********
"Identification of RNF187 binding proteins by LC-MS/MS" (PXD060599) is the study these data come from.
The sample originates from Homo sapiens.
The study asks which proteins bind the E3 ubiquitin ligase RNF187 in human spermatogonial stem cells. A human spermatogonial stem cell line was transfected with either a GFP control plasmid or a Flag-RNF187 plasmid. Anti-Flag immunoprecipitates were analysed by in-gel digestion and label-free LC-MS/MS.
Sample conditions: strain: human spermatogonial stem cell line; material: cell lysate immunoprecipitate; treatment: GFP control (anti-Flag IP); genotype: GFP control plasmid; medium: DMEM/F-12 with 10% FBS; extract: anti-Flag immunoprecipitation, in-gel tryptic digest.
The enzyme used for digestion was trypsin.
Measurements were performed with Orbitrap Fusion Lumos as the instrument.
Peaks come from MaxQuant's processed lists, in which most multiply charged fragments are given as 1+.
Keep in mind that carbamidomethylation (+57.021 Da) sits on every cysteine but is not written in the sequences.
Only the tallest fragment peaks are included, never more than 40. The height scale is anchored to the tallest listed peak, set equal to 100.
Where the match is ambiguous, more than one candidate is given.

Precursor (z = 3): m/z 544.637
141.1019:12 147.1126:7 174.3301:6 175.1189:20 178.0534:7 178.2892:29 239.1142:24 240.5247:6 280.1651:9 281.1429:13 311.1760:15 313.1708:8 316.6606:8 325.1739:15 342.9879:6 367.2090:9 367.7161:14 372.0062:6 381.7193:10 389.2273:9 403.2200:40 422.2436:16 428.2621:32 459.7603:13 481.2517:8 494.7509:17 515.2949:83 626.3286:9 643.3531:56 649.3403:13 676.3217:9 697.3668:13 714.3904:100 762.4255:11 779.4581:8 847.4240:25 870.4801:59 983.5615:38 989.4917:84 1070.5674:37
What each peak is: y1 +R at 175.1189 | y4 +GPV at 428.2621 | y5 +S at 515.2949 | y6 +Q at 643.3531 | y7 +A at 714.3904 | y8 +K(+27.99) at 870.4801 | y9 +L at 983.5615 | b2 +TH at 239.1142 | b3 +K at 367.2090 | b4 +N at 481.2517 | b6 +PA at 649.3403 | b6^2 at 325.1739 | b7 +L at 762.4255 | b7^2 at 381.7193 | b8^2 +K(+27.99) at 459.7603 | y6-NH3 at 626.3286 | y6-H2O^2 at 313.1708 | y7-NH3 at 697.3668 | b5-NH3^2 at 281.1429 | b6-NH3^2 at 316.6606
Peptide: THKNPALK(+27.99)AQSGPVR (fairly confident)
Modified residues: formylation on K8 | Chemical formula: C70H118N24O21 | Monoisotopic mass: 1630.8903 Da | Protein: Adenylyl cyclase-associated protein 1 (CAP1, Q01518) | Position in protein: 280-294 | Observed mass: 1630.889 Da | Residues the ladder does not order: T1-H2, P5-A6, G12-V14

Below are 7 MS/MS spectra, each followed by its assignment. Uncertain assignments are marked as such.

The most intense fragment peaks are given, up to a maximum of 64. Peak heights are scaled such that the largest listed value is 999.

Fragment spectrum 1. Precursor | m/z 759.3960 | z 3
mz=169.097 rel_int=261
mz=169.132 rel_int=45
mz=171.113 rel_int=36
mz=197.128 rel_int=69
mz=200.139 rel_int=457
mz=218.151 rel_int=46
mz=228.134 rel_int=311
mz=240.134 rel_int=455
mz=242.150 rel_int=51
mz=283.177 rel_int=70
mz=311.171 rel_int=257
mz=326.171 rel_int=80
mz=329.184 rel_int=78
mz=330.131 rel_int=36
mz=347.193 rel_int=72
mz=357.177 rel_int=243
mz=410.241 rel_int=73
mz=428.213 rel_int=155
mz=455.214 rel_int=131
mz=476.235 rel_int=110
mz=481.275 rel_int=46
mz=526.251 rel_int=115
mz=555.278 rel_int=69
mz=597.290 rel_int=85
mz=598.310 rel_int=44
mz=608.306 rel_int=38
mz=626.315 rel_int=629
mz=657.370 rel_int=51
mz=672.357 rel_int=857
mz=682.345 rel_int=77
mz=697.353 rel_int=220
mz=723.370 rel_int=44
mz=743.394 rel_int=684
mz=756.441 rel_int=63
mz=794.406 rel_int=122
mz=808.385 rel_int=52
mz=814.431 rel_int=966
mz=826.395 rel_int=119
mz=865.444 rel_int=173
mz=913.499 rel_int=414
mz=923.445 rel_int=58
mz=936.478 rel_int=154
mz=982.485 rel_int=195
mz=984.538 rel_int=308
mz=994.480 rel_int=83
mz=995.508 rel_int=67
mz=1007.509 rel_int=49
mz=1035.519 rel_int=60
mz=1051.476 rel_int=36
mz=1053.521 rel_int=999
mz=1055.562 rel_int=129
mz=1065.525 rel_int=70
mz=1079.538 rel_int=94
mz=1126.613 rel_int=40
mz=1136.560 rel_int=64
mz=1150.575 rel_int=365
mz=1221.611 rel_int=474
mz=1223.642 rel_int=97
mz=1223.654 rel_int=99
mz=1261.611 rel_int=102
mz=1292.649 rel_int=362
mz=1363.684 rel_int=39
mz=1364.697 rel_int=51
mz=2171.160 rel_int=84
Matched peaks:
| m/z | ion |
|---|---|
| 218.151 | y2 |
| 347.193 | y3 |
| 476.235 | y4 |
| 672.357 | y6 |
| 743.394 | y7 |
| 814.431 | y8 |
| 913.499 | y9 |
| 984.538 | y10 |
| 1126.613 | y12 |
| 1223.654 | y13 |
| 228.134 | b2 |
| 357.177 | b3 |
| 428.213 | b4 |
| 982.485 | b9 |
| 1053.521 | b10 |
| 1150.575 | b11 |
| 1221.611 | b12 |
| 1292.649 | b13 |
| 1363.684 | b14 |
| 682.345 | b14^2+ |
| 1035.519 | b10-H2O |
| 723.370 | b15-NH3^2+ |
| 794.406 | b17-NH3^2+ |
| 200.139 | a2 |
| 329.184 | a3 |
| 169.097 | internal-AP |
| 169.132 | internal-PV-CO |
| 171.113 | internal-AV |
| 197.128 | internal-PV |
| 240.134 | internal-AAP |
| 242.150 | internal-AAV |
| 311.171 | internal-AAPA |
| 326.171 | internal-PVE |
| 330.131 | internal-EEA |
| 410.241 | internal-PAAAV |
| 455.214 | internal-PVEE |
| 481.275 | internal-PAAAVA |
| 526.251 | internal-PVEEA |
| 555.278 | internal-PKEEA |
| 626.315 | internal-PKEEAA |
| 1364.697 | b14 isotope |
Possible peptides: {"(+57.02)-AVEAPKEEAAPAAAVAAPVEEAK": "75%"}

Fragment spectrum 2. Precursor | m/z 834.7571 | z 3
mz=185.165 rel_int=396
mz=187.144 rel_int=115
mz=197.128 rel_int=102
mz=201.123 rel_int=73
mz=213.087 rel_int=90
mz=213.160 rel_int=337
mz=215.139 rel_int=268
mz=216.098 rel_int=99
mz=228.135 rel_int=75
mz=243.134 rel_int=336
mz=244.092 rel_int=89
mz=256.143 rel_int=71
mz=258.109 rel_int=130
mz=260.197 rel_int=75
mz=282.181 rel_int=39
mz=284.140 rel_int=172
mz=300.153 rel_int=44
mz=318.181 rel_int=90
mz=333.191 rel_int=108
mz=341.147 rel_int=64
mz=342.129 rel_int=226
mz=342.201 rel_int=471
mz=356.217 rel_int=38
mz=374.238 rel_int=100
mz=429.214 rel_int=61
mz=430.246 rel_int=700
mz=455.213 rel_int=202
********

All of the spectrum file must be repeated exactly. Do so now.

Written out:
"Identification of RNF187 binding proteins by LC-MS/MS" (PXD060599) is the study these data come from.
The sample originates from Homo sapiens.
The study asks which proteins bind the E3 ubiquitin ligase RNF187 in human spermatogonial stem cells. A human spermatogonial stem cell line was transfected with either a GFP control plasmid or a Flag-RNF187 plasmid. Anti-Flag immunoprecipitates were analysed by in-gel digestion and label-free LC-MS/MS.
Sample conditions: strain: human spermatogonial stem cell line; material: cell lysate immunoprecipitate; treatment: GFP control (anti-Flag IP); genotype: GFP control plasmid; medium: DMEM/F-12 with 10% FBS; extract: anti-Flag immunoprecipitation, in-gel tryptic digest.
The enzyme used for digestion was trypsin.
Measurements were performed with Orbitrap Fusion Lumos as the instrument.
Peaks come from MaxQuant's processed lists, in which most multiply charged fragments are given as 1+.
Keep in mind that carbamidomethylation (+57.021 Da) sits on every cysteine but is not written in the sequences.
Only the tallest fragment peaks are included, never more than 40. The height scale is anchored to the tallest listed peak, set equal to 100.
Where the match is ambiguous, more than one candidate is given.

Precursor (z = 3): m/z 544.637
141.1019:12 147.1126:7 174.3301:6 175.1189:20 178.0534:7 178.2892:29 239.1142:24 240.5247:6 280.1651:9 281.1429:13 311.1760:15 313.1708:8 316.6606:8 325.1739:15 342.9879:6 367.2090:9 367.7161:14 372.0062:6 381.7193:10 389.2273:9 403.2200:40 422.2436:16 428.2621:32 459.7603:13 481.2517:8 494.7509:17 515.2949:83 626.3286:9 643.3531:56 649.3403:13 676.3217:9 697.3668:13 714.3904:100 762.4255:11 779.4581:8 847.4240:25 870.4801:59 983.5615:38 989.4917:84 1070.5674:37
What each peak is: y1 +R at 175.1189 | y4 +GPV at 428.2621 | y5 +S at 515.2949 | y6 +Q at 643.3531 | y7 +A at 714.3904 | y8 +K(+27.99) at 870.4801 | y9 +L at 983.5615 | b2 +TH at 239.1142 | b3 +K at 367.2090 | b4 +N at 481.2517 | b6 +PA at 649.3403 | b6^2 at 325.1739 | b7 +L at 762.4255 | b7^2 at 381.7193 | b8^2 +K(+27.99) at 459.7603 | y6-NH3 at 626.3286 | y6-H2O^2 at 313.1708 | y7-NH3 at 697.3668 | b5-NH3^2 at 281.1429 | b6-NH3^2 at 316.6606
Peptide: THKNPALK(+27.99)AQSGPVR (fairly confident)
Modified residues: formylation on K8 | Chemical formula: C70H118N24O21 | Monoisotopic mass: 1630.8903 Da | Protein: Adenylyl cyclase-associated protein 1 (CAP1, Q01518) | Position in protein: 280-294 | Observed mass: 1630.889 Da | Residues the ladder does not order: T1-H2, P5-A6, G12-V14

Below are 7 MS/MS spectra, each followed by its assignment. Uncertain assignments are marked as such.

The most intense fragment peaks are given, up to a maximum of 64. Peak heights are scaled such that the largest listed value is 999.

Fragment spectrum 1. Precursor | m/z 759.3960 | z 3
mz=169.097 rel_int=261
mz=169.132 rel_int=45
mz=171.113 rel_int=36
mz=197.128 rel_int=69
mz=200.139 rel_int=457
mz=218.151 rel_int=46
mz=228.134 rel_int=311
mz=240.134 rel_int=455
mz=242.150 rel_int=51
mz=283.177 rel_int=70
mz=311.171 rel_int=257
mz=326.171 rel_int=80
mz=329.184 rel_int=78
mz=330.131 rel_int=36
mz=347.193 rel_int=72
mz=357.177 rel_int=243
mz=410.241 rel_int=73
mz=428.213 rel_int=155
mz=455.214 rel_int=131
mz=476.235 rel_int=110
mz=481.275 rel_int=46
mz=526.251 rel_int=115
mz=555.278 rel_int=69
mz=597.290 rel_int=85
mz=598.310 rel_int=44
mz=608.306 rel_int=38
mz=626.315 rel_int=629
mz=657.370 rel_int=51
mz=672.357 rel_int=857
mz=682.345 rel_int=77
mz=697.353 rel_int=220
mz=723.370 rel_int=44
mz=743.394 rel_int=684
mz=756.441 rel_int=63
mz=794.406 rel_int=122
mz=808.385 rel_int=52
mz=814.431 rel_int=966
mz=826.395 rel_int=119
mz=865.444 rel_int=173
mz=913.499 rel_int=414
mz=923.445 rel_int=58
mz=936.478 rel_int=154
mz=982.485 rel_int=195
mz=984.538 rel_int=308
mz=994.480 rel_int=83
mz=995.508 rel_int=67
mz=1007.509 rel_int=49
mz=1035.519 rel_int=60
mz=1051.476 rel_int=36
mz=1053.521 rel_int=999
mz=1055.562 rel_int=129
mz=1065.525 rel_int=70
mz=1079.538 rel_int=94
mz=1126.613 rel_int=40
mz=1136.560 rel_int=64
mz=1150.575 rel_int=365
mz=1221.611 rel_int=474
mz=1223.642 rel_int=97
mz=1223.654 rel_int=99
mz=1261.611 rel_int=102
mz=1292.649 rel_int=362
mz=1363.684 rel_int=39
mz=1364.697 rel_int=51
mz=2171.160 rel_int=84
Matched peaks:
| m/z | ion |
|---|---|
| 218.151 | y2 |
| 347.193 | y3 |
| 476.235 | y4 |
| 672.357 | y6 |
| 743.394 | y7 |
| 814.431 | y8 |
| 913.499 | y9 |
| 984.538 | y10 |
| 1126.613 | y12 |
| 1223.654 | y13 |
| 228.134 | b2 |
| 357.177 | b3 |
| 428.213 | b4 |
| 982.485 | b9 |
| 1053.521 | b10 |
| 1150.575 | b11 |
| 1221.611 | b12 |
| 1292.649 | b13 |
| 1363.684 | b14 |
| 682.345 | b14^2+ |
| 1035.519 | b10-H2O |
| 723.370 | b15-NH3^2+ |
| 794.406 | b17-NH3^2+ |
| 200.139 | a2 |
| 329.184 | a3 |
| 169.097 | internal-AP |
| 169.132 | internal-PV-CO |
| 171.113 | internal-AV |
| 197.128 | internal-PV |
| 240.134 | internal-AAP |
| 242.150 | internal-AAV |
| 311.171 | internal-AAPA |
| 326.171 | internal-PVE |
| 330.131 | internal-EEA |
| 410.241 | internal-PAAAV |
| 455.214 | internal-PVEE |
| 481.275 | internal-PAAAVA |
| 526.251 | internal-PVEEA |
| 555.278 | internal-PKEEA |
| 626.315 | internal-PKEEAA |
| 1364.697 | b14 isotope |
Possible peptides: {"(+57.02)-AVEAPKEEAAPAAAVAAPVEEAK": "75%"}

Fragment spectrum 2. Precursor | m/z 834.7571 | z 3
mz=185.165 rel_int=396
mz=187.144 rel_int=115
mz=197.128 rel_int=102
mz=201.123 rel_int=73
mz=213.087 rel_int=90
mz=213.160 rel_int=337
mz=215.139 rel_int=268
mz=216.098 rel_int=99
mz=228.135 rel_int=75
mz=243.134 rel_int=336
mz=244.092 rel_int=89
mz=256.143 rel_int=71
mz=258.109 rel_int=130
mz=260.197 rel_int=75
mz=282.181 rel_int=39
mz=284.140 rel_int=172
mz=300.153 rel_int=44
mz=318.181 rel_int=90
mz=333.191 rel_int=108
mz=341.147 rel_int=64
mz=342.129 rel_int=226
mz=342.201 rel_int=471
mz=356.217 rel_int=38
mz=374.238 rel_int=100
mz=429.214 rel_int=61
mz=430.246 rel_int=700
mz=455.213 rel_int=202